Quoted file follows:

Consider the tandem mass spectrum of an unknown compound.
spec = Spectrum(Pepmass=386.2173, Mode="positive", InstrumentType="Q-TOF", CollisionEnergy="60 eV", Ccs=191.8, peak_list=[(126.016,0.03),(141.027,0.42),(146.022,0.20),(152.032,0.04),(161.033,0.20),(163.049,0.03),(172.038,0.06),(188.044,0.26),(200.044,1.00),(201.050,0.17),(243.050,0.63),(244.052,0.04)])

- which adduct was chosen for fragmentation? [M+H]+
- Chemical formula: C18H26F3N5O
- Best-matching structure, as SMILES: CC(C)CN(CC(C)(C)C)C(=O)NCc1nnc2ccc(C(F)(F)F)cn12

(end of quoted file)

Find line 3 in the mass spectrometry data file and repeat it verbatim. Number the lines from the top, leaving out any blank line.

- which adduct was chosen for fragmentation? [M+H]+